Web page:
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Today's Stichomancy for T. E. Lawrence

The first excerpt represents the past or something you must release, and is drawn from On Revenues by Xenophon:

600 ob. = 1 mina 1000 dr.:180 dr.::100:18 therefore nearly 1/5 3 ob. (a day) x 360 = 1080 ob. p.a. = nearly 20 per cent. = 180 dr. p.a.

As to the 3 obols a day (= 180 dr. p.a.) which as an Athenian citizen he is entitled to, see Grote, op. cit. p. 597: "There will be a regular distribution among all citizens, per head and equally. Three oboli, or half a drachma, will be allotted daily to each, to poor and rich alike" [on the principle of the Theorikon]. "For the poor citizens this will provide a comfortable subsistence, without any contribution on their part; the poverty now prevailing will thus be alleviated. The rich, like the poor,

The second excerpt represents the present or the deciding factor of the moment, and is drawn from Dead Souls by Nikolai Vasilievich Gogol:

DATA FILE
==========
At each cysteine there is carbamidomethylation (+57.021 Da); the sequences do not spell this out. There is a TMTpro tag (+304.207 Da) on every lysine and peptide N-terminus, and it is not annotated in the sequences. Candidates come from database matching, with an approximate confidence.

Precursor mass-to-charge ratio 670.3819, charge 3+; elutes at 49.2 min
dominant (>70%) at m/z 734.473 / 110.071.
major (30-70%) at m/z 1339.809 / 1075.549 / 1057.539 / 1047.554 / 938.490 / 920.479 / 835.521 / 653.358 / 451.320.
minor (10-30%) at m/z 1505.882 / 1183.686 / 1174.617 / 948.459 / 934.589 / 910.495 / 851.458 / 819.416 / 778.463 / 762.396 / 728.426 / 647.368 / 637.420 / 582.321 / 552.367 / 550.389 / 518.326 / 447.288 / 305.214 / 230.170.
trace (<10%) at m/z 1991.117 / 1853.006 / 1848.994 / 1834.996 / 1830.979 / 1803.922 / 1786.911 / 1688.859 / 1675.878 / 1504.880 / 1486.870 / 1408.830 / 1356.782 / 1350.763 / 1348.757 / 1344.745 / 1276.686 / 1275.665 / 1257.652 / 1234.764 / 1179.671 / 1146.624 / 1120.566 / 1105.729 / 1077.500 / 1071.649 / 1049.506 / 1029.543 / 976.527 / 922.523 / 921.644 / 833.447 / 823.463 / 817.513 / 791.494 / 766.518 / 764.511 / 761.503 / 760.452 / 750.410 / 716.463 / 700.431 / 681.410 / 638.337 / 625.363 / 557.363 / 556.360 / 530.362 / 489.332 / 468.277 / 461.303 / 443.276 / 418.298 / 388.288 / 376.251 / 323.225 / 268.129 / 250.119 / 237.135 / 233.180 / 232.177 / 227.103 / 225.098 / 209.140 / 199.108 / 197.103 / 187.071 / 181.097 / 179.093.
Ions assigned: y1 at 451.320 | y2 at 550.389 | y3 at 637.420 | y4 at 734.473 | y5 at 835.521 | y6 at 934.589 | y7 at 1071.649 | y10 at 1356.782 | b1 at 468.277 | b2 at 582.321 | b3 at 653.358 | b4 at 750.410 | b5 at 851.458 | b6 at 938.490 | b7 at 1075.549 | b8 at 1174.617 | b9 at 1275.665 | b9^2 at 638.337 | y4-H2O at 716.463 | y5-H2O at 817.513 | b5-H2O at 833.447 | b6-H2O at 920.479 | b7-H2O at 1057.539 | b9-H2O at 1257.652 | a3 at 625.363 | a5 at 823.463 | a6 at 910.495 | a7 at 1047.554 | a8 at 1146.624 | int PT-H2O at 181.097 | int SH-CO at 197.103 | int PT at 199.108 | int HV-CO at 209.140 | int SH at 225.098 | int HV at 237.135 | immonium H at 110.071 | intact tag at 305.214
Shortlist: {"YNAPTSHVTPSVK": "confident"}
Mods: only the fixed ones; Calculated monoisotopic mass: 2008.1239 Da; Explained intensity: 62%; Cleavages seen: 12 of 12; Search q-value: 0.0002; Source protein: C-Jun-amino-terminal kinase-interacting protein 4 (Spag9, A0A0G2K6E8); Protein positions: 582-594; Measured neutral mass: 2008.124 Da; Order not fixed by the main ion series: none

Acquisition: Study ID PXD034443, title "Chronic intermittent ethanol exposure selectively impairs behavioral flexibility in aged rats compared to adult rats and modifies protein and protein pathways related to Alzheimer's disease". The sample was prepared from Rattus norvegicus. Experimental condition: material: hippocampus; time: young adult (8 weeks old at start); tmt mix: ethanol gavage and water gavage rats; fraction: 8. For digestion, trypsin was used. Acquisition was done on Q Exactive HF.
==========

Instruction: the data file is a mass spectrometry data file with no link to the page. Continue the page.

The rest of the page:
with him, and he readily accepted the compliment, and accepted it many times in succession. Indeed, as the hours passed on, the hilarity of the company increased yet further, and more than once the President (a man of great urbanity when thoroughly in his cups) embraced the chief guest of the day with the heartfelt words, "My dearest fellow! My own most precious of friends!" Nay, he even started to crack his fingers, to dance around Chichikov's chair, and to sing snatches of a popular song. To the champagne succeeded Hungarian wine, which had the effect of still further heartening and enlivening the company. By this time every one had forgotten about whist, and given himself up to shouting and disputing. Every conceivable subject was discussed, including

Dead Souls
The third excerpt represents the future or something you must embrace, and is drawn from Rasselas, Prince of Abyssinia by Samuel Johnson:

all their bounty, cannot bestow.

"In time some particular train of ideas fixes the attention; all other intellectual gratifications are rejected; the mind, in weariness or leisure, recurs constantly to the favourite conception, and feasts on the luscious falsehood whenever she is offended with the bitterness of truth. By degrees the reign of fancy is confirmed; she grows first imperious and in time despotic. Then fictions begin to operate as realities, false opinions fasten upon the mind, and life passes in dreams of rapture or of anguish.

"This, sir, is one of the dangers of solitude, which the hermit has confessed not always to promote goodness, and the astronomer's